Grandchildren will be eligble to contest their grandparent's will under the family provision regime if they meet the eligbility criteria set out in section 57 of the Succession Act.  Specifically, a grandchild must demonstrate that:

However, a family provision claim by a grandchild will only be successful where they can demonstrate, in addition to the above, that they have been left without adequate provision for their maintenance, education or advancement in life.

In Grover v NSW Trustee & Guardian, Grover, the deceased's only grandchild, applied for family provision after being excluded from his grandfather's will.


The deceased, Robert John Real, died at 86 and left a will gifting all his real property to his friend, Donna Costigan, and divided the residue of the estate equally between Donna and the deceased's great-grandchildren. The deceased did not make any provision for Grover, his only grandchild.

The relevant circumstances were as follows: Grover’s father had become a quadriplegic as a result of an accident when Grover was 2, after which the father returned to live with the deceased and Grover remained with his mother. For a period of time when Grover was 15/16, he lived with the deceased and assisted the deceased to care for his father. Grover’s father predeceased the deceased. At the time of making the will, the deceased identified Grover as a potential claimant, however, he noted that he only spent school holidays with him and briefly resided with him.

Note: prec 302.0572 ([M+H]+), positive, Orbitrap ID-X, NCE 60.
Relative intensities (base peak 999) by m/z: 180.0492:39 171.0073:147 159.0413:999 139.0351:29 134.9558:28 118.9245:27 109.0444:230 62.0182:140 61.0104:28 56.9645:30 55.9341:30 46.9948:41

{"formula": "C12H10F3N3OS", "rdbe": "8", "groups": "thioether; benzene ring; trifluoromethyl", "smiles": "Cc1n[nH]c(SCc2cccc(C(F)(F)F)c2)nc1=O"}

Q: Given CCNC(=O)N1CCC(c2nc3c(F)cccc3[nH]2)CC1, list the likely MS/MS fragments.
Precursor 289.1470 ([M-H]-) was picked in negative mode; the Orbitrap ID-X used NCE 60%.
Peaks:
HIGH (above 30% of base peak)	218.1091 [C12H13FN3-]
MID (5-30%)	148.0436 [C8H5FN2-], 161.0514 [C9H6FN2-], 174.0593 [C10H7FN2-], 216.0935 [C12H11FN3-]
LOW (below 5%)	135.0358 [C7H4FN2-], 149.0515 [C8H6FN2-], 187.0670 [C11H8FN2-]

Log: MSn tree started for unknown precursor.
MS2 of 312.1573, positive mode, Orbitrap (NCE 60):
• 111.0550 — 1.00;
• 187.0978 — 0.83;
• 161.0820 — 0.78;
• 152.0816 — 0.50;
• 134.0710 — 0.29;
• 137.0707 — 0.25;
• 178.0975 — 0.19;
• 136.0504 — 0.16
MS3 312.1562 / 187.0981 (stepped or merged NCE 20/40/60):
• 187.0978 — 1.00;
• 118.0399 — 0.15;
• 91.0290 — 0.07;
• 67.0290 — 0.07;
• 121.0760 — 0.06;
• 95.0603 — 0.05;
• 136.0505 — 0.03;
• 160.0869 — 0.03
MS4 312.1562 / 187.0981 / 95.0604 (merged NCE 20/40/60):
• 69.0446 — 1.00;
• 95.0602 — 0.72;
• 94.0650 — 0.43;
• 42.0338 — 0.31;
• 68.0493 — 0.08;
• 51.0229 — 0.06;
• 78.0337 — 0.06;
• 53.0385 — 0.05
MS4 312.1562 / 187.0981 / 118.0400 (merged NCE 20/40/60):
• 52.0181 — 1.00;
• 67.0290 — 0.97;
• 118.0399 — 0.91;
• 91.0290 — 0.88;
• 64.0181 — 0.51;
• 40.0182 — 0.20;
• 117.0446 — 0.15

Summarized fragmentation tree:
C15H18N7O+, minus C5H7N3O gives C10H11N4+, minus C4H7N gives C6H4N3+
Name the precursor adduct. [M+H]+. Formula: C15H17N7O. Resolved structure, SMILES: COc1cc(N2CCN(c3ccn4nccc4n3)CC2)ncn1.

Was Grover an Eligible Person?

The Court held that Grover was an eligible person, noting the following:

  1. Grover had been partially dependent on the deceased for a point in time , although the extent of financial dependence was limited. During the period he lived with the deceased, he was provided with accommodation and board. Moreover, Grover was considered to be emotionally dependent on the deceased as, given his father’s condition, the deceased had played a significant role in his life. It was also noted that the deceased, when making his will, did not expressly deny that Grover had been dependent on him.
  2. There were factors warranting the making of Grover’s application, namely the close relationship and emotional bond between Grover and the deceased, that Grover was the deceased’s closest blood relative, and the whole of Grover’s father’s estate had passed to the deceased rather than Grover. Moreover, Grover could not expect to inherit anything substantial from his mother and Grover had been identified as a beneficiary in prior wills.


The Court held that Grover had been left without adequate provision for his proper maintenance or advancement in life and made an order that he receive a $225,000 provision from the estate. 

DISCLAIMER: The information provided above is published for general informational purposes only and is not intended to be nor should it be relied upon as a substitute for legal or other advice.